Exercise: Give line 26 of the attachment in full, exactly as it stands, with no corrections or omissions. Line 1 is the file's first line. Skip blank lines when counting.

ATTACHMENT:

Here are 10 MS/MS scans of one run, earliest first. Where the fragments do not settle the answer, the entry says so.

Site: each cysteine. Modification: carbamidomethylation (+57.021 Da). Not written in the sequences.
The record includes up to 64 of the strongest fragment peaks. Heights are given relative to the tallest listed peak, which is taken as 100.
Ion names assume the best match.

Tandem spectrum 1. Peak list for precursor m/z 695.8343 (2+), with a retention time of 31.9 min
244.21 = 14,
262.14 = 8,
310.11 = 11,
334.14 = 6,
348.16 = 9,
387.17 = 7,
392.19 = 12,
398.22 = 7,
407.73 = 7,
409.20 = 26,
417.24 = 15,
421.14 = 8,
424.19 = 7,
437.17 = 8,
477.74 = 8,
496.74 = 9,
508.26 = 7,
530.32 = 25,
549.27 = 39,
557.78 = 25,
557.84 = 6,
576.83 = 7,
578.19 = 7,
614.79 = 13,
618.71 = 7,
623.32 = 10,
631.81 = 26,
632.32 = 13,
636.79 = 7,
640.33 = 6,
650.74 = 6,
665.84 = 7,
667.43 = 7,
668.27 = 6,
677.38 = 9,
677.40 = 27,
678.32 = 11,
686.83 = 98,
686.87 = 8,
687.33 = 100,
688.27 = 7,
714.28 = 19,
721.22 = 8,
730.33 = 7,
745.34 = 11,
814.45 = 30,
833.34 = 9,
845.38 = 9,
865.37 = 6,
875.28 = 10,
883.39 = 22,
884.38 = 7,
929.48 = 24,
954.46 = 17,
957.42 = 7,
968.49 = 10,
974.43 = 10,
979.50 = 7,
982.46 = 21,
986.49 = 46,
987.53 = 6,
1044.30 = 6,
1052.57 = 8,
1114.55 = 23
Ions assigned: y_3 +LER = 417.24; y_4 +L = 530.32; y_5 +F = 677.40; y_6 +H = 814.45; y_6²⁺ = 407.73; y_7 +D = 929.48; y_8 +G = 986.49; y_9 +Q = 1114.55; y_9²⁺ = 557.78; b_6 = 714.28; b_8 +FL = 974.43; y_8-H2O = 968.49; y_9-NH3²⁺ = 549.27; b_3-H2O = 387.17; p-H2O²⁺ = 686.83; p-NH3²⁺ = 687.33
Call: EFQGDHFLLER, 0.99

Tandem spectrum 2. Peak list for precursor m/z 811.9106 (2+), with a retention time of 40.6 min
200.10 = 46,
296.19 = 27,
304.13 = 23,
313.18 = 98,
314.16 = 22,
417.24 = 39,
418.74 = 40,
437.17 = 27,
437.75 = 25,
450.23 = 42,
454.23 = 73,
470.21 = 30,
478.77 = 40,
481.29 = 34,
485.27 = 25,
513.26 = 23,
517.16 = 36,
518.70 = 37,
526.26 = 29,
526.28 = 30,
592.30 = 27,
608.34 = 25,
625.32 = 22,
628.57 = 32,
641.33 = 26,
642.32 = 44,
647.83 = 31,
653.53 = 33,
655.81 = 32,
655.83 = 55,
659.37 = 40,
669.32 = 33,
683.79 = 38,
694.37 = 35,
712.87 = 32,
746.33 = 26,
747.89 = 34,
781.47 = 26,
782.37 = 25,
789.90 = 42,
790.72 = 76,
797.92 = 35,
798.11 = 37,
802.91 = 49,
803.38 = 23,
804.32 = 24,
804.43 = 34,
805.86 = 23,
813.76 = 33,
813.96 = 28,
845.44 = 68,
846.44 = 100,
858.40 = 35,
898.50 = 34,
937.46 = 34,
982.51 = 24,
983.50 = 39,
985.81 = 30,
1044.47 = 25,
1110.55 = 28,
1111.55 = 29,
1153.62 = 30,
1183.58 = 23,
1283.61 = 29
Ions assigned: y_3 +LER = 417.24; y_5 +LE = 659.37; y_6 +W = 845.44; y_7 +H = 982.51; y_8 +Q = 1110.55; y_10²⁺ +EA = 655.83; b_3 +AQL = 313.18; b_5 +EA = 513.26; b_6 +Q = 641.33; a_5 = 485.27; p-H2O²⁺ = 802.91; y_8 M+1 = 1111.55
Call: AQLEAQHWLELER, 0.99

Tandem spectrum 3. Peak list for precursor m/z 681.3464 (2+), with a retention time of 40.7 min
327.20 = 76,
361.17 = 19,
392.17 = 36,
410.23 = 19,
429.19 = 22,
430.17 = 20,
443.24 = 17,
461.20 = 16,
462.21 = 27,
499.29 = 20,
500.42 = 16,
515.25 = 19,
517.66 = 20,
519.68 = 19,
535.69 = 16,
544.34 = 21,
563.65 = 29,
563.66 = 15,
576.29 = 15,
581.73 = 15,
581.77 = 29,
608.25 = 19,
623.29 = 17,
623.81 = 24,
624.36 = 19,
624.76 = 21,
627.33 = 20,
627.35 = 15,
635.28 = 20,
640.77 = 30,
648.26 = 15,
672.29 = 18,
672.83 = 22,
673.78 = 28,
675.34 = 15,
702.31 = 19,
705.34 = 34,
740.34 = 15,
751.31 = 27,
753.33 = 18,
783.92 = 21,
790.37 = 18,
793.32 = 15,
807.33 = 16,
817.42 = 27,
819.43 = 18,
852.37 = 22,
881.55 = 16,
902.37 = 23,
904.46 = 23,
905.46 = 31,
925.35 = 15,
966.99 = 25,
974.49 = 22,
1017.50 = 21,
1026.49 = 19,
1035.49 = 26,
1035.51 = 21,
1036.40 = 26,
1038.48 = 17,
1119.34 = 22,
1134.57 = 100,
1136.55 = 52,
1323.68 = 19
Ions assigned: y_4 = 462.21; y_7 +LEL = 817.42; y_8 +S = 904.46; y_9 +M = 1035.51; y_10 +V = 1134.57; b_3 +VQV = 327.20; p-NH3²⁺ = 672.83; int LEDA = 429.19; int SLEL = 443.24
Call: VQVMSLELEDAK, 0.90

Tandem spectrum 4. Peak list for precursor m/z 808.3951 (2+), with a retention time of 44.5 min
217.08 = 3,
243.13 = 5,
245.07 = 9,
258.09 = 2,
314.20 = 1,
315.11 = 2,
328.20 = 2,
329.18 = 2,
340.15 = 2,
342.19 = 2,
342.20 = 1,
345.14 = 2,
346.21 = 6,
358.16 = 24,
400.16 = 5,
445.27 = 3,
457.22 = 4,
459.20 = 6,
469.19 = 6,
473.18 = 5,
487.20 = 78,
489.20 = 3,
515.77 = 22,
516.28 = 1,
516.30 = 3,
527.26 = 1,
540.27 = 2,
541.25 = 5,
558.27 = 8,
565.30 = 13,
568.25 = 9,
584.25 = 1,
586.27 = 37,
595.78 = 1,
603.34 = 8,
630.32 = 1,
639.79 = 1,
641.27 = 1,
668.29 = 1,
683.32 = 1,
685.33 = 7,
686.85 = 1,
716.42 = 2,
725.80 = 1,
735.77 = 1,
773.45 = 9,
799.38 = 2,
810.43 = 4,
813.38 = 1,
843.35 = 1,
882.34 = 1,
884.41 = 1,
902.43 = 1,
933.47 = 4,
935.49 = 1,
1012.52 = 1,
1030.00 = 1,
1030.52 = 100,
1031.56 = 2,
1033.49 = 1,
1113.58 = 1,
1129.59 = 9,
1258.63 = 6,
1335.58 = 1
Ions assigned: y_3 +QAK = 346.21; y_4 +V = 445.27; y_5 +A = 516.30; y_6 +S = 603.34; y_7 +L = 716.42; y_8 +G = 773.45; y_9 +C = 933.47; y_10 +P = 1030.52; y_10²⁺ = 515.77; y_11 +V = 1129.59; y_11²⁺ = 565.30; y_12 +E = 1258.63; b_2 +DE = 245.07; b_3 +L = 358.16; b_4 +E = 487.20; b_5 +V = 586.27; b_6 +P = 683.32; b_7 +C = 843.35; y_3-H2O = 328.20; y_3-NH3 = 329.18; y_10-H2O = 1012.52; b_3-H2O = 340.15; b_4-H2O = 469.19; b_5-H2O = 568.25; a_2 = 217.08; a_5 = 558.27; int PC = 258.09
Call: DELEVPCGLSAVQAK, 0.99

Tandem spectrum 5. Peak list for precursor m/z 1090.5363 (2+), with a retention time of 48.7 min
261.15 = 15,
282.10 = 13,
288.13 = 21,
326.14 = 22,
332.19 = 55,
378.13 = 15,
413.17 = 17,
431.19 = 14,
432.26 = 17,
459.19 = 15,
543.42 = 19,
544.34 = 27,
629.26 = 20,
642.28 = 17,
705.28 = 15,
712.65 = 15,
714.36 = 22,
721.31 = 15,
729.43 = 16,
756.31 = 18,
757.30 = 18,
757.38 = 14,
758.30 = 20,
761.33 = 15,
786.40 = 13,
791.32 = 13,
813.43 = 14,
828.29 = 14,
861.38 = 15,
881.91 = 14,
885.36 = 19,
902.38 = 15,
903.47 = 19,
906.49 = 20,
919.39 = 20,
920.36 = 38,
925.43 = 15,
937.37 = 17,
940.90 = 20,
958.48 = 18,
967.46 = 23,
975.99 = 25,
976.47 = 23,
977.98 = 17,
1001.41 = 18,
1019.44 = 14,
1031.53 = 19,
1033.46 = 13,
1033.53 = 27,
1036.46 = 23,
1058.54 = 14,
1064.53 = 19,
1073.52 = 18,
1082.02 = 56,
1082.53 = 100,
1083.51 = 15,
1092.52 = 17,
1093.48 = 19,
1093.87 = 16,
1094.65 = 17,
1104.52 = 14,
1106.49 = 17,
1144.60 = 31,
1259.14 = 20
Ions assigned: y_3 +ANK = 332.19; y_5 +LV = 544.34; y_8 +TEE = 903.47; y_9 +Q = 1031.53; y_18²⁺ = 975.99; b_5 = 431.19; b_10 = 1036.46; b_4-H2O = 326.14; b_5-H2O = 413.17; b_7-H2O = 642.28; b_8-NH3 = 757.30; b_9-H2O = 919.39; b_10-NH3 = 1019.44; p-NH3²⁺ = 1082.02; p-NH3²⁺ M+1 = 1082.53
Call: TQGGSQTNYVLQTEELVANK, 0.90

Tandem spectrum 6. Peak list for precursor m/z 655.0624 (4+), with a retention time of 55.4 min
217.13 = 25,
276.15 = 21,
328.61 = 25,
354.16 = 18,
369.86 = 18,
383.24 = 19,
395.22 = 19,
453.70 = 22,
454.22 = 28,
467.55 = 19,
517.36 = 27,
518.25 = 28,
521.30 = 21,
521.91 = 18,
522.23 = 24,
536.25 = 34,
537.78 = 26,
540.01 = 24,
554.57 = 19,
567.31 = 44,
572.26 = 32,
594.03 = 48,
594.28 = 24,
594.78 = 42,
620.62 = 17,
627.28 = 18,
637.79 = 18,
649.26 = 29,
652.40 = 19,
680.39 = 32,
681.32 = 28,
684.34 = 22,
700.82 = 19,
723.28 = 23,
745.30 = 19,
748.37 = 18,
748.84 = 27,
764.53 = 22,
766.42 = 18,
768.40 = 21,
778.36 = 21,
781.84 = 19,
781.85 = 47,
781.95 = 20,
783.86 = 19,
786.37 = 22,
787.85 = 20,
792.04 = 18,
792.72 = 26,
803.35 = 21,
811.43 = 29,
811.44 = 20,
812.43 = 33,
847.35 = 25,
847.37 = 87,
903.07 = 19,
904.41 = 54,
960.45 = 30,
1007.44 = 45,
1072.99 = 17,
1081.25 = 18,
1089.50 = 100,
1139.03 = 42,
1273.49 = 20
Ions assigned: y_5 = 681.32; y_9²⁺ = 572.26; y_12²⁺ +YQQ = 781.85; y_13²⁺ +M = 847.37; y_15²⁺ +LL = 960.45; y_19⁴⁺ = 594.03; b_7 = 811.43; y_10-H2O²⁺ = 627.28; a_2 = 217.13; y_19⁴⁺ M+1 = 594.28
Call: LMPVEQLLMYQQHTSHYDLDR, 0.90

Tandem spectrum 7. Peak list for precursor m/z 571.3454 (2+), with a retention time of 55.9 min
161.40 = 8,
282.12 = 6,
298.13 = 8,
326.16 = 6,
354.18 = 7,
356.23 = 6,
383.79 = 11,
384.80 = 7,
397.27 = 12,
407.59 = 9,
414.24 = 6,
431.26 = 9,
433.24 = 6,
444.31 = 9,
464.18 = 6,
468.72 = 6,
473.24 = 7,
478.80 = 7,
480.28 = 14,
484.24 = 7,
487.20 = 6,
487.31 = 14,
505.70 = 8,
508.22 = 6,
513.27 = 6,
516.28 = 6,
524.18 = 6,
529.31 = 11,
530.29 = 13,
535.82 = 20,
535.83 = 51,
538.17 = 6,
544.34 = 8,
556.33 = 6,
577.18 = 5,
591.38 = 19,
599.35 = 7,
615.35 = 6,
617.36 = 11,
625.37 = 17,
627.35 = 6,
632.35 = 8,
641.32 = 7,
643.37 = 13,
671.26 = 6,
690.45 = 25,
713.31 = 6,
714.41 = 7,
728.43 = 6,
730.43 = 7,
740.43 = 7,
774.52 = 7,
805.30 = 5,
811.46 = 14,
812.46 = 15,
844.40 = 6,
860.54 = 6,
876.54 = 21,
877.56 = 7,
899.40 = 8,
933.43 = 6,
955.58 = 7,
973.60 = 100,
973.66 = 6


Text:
557.84 = 6,